A History of Moosehead’s Forests
Moosehead Lake forests were once home to Native American tribes, who thrived on the area’s abundance of food, water, and shelter. Mt. Kineo was prized for a rare rock type called rhyolite that indigenous peoples found ideal for flintknapping tools. The region was later settled by lumbermen who saw the value in bringing great wood to important markets. By the mid-1800s, steamboats were introduced, which fueled large-scale logging efforts. For example, steamboats towed thousands of logs corralled by boom chains to the East Outlet, which were then released down the Kennebec River to southerly markets.
Mt. Kineo also became a destination for well-to-do tourists who valued the stunning forest, mountain vistas, hunting, and fishing. The Kineo House, a grand hotel, fueled tourism beginning in the 1850s. Some remnants of the hotel are still visible, including the nine-hole golf course and some antique items that have been restored. Today, the Moosehead Lake area’s forestland continues to be a driving economic force for the region.
TODAY’S CONSERVATION METHODS
Tourism and timber remain the primary economic drivers of the Moosehead Lake region. Preservation is a strong focus in the region, with emphasis on protecting the area’s natural resources through conservation. . This means that some conserved land is held by the state, some by conservation groups, and some by private owners and/or corporations.
Lily Bay State Park, Mt. Kineo State Park, and nearly 1,000 acres of Farm Island (north of Kineo) are owned by Maine citizens but protected by deed restrictions that limit development, safeguard public access and, in some instances, make provisions for timber harvesting. Other parcels — adding up to hundreds of thousands of acres — are held by The Nature Conservancy, the Appalachian Mountain Club, the Forest Society of Maine, Weyerhaeuser,(a private timberland corporation), and The National Park Service.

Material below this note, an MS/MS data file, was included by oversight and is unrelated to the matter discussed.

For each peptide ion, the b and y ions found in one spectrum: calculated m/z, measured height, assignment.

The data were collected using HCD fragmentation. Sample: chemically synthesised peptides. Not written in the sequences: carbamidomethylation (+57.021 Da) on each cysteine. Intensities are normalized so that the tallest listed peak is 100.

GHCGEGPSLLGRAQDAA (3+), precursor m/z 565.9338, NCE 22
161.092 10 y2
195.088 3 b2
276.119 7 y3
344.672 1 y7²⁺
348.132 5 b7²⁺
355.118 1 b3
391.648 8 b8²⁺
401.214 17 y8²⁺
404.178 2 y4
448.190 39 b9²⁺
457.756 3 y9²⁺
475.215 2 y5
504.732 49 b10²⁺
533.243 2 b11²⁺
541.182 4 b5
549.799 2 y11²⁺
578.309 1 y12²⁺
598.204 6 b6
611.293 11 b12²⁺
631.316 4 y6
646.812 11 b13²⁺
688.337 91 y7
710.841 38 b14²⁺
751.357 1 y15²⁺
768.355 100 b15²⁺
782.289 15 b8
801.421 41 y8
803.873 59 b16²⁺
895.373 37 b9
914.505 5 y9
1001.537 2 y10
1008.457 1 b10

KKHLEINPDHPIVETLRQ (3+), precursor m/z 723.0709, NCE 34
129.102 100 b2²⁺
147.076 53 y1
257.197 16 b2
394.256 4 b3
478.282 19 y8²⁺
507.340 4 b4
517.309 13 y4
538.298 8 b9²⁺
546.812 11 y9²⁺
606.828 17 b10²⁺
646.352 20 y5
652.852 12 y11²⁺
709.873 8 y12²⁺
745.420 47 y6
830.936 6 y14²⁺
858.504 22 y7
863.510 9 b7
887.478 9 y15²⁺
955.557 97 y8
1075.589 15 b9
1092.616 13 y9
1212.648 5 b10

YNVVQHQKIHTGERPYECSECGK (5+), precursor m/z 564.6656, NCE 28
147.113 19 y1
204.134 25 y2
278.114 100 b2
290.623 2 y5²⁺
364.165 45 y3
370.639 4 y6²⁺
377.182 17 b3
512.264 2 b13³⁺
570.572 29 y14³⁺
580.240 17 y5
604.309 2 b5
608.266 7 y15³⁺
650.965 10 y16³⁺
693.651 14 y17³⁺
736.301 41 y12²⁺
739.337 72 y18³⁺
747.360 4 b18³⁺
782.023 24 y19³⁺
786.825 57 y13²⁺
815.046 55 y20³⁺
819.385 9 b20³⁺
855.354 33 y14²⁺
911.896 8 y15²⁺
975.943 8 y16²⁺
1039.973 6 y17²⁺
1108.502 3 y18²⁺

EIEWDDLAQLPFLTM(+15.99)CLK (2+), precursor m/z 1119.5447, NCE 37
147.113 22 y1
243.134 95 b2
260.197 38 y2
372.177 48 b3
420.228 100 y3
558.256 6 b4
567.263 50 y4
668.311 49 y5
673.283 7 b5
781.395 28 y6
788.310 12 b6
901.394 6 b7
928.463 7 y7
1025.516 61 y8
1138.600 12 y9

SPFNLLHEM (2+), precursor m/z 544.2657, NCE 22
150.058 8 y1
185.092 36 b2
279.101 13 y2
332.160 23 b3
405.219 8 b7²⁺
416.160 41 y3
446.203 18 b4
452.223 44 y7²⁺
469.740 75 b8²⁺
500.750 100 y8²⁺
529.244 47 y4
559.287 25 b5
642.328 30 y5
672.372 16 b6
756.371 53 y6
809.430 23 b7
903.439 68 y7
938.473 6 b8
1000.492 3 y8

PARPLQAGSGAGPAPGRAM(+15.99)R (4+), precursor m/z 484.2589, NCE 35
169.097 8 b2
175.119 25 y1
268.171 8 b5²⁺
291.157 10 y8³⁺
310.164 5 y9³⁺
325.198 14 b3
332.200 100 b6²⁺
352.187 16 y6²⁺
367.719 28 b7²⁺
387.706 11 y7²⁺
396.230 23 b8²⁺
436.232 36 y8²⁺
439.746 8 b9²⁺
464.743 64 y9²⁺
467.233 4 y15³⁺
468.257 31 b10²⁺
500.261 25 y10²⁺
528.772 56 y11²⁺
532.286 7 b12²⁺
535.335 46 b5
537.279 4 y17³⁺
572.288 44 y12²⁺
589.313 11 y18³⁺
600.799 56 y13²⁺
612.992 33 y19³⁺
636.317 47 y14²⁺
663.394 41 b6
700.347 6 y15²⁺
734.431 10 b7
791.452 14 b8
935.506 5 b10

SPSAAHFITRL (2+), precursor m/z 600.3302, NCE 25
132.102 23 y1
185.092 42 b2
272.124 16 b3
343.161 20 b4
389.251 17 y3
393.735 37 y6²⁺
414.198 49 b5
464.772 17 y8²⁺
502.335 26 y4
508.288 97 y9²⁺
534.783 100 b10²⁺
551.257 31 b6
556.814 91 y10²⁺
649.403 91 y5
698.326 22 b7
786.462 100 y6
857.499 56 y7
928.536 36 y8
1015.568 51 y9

There are some conservation guidelines in place that limit the use of forestlands around the Moosehead region. The restricted forestland might be an ecological reserve, designated deer yards, or just an area where cutting timber is forbidden. Some lake shores and rivers are off-limits to building as well.
This has not always been the case. In modern times, the land began to change ownership more frequently, often according to changing markets and investment opportunities. This created a sense of uncertainty locally, which eventually led to an increased focus on conserving the area’s assets in unique ways.
HOW ORGANIZATIONS ARE SHAPING MOOSEHEAD’S FORESTS
Today, the Forest Society of Maine, the Appalachian Mountain Club, and other select organizations have become instrumental in the conservation of Moosehead’s forests. Local landowners look to these organizations to help protect forestland. For example, one resident recently donated an 80-acre woodlot to the Forest Society in hopes that visitors will view it as a resource for learning about the area’s forests.
The Appalachian Mountain Club helped preserve the White Mountain National Forest in New Hampshire, then shifted its focus to Maine, with the intention to become a partner in private ownership. Since its original acquisition of Little Lyford Pond and Camps, it expanded to include the conservation of large tracts of land on the east side of Moosehead region. Today, the operations include recreational lodges, cabins, and a forestry program, all of which offer area employment opportunities. AMC has also provided access to miles of hiking trails and new recreation opportunities.
Weyerhaeuser, the largest private forestland owner in the region, has been closely involved in both preservation and economic development efforts. . Its work is focused on creating a sustainable forest-based economy.
BUILDING A PREDICTABLE FUTURE
With all of these efforts, locals and visitors alike can rest assured that the views and natural resources they have come to know and love will be here for years to come. Those who come to the forest for a sense of peace, stillness, and familiarity will continue to find a sanctuary from the chaos of everyday life. Conservation of Moosehead’s forestland is leading to a more stable, healthy, and predictable future for the people who choose to live and recreate among its stately trees.
Special thanks to Suzanne from the Moosehead Historical Society!